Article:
Planning for Product Realization
Last month we reviewed the aspect of quality planning related to planning
the overall quality management system (QMS). Although planning for product realization is part of QMS planning and should be done in a manner that’s consistent with the other processes of the QMS, it’s a much more detailed effort. ISO 9001 subclause 7.1 addresses planning of product realization. It requires that the organization define the quality objectives for the product. It also requires that the organization plan the needed processes, documents, monitoring, inspection, and test activities to support product realization. Records that will be maintained must also be planned.
If the organization designs as well as produces the product, subclause 7.3.1 requires additional planning to determine the design and development stages, and the review, verification, and validation appropriate for each stage. Responsibilities for the design work must be defined, and plans are required to manage the project and control design interfaces.
Planning for product realization is usually an ongoing activity because plans must be updated continually as customers and products change.
Product objectives may come directly from the customer in the form of a request for proposal, or they may be defined from market research or direct user input. There are many possible scenarios:
• A hotel chain might establish objectives based on the expectations of a particular group of guests. In this case the product objectives for a hotel chain focused on business clientele are likely to be somewhat different from a resort chain focused on families. Detailed hotel and service designs would then be developed based on these objectives.
• A bicycle or tractor manufacturer may set product objectives for reliability, performance, and styling. In such cases, the detailed product characteristics would be determined during the design and development process.
• A machine shop may get detailed product requirements from customers’ parts drawings. Here the product objective might be simply to deliver machined parts meeting all drawing requirements on time and at an agreed-upon price.
The organization needs to define the processes for reviewing customer requirements and communicating with customers. These are processes to ensure that the organization clearly understands what customers want and need. These processes must also ensure that customers receive information so that they can understand the product, and what to do when problems arise. At the other end of the supply chain, the purchasing processes must be planned so that there’s confidence that supplier-furnished goods and services meet the organization’s technical, delivery, and cost requirements.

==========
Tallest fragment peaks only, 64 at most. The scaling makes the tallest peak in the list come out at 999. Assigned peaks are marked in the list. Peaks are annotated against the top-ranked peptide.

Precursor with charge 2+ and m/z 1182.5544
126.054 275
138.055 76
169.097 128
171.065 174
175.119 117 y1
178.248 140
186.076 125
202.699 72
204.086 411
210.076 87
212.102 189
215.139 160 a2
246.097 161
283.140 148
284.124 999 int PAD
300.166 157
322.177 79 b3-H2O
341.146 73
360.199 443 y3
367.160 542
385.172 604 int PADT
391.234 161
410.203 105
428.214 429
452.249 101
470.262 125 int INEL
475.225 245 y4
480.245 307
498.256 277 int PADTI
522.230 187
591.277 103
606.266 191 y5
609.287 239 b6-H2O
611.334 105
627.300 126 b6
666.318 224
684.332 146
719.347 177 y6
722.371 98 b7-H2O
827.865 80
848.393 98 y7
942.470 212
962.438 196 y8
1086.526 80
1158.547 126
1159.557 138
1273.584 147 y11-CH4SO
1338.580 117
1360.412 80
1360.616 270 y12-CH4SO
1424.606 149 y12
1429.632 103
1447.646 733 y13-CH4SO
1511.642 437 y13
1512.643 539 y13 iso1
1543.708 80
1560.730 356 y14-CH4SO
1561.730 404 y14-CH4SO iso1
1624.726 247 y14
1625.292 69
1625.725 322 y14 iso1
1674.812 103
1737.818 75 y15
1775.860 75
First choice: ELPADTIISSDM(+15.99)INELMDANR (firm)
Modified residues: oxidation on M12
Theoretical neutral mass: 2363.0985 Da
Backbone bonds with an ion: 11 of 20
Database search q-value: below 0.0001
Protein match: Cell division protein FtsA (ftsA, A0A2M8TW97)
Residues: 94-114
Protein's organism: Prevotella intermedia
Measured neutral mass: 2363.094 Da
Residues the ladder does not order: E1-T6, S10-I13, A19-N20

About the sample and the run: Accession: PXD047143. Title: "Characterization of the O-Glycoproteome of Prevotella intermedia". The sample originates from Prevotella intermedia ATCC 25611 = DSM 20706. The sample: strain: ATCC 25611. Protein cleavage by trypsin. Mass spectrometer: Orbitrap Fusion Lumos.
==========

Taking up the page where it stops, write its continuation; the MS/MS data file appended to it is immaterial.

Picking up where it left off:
Most product disasters are the result of design problems. The best way to prevent design problems is to plan the design process rigorously and follow the plan. Many organizations have great difficulty doing this. Prior to the 2000 edition of ISO 9001, many organizations opted to use the old ISO 9002 because it didn’t include control of design and development. Even with the 2000 version, some organizations exclude design from their ISO 9001 QMS because they fear the rigorous controls of subclause 7.3. This is a shame because the discipline required by the subclause can save organizations loads of money over the long haul. Product design and development occur through a finite set of activities that have a start and a completion. In other words, design and development are tailor-made for project-management techniques. Planning requires that the stages of a design-and-development project be defined and the activities planned, so that they’re integrated and the ultimate product design meets customer needs.
There are many issues to take into consideration when planning for production and service delivery. For example, planning for product inspection and testing, and for service monitoring, must be integrated with production and service delivery planning. The basic objective is to plan for all production and service provisions to be conducted under controlled conditions. Using the staged development process of subclause 7.3 and associated verification and validation processes to manage production process development isn’t required but is a great idea. This was discussed in an earlier column (“Process Design Controls,” Quality Digest, July 2007).
Planning for product realization isn’t a trivial activity in any case, and, for many organizations with ever-changing product lines, it’s a critical, never-ending, and challenging task. If it’s done correctly, the result can be fast product development cycles and on-time delivery of excellent products and services that delight customers. It just takes work.
John E. (Jack) West is a consultant, business advisor, and author with more than 30 years of experience in a wide variety of industries. From 1997 through 2005 he was chair of the U.S. TAG to ISO/TC 176 and lead delegate for the United States to the International Organization for Standardization committee responsible for the ISO 9000 series of quality management standards. He remains active in TC 176 and is chair of the ASQ Standards Group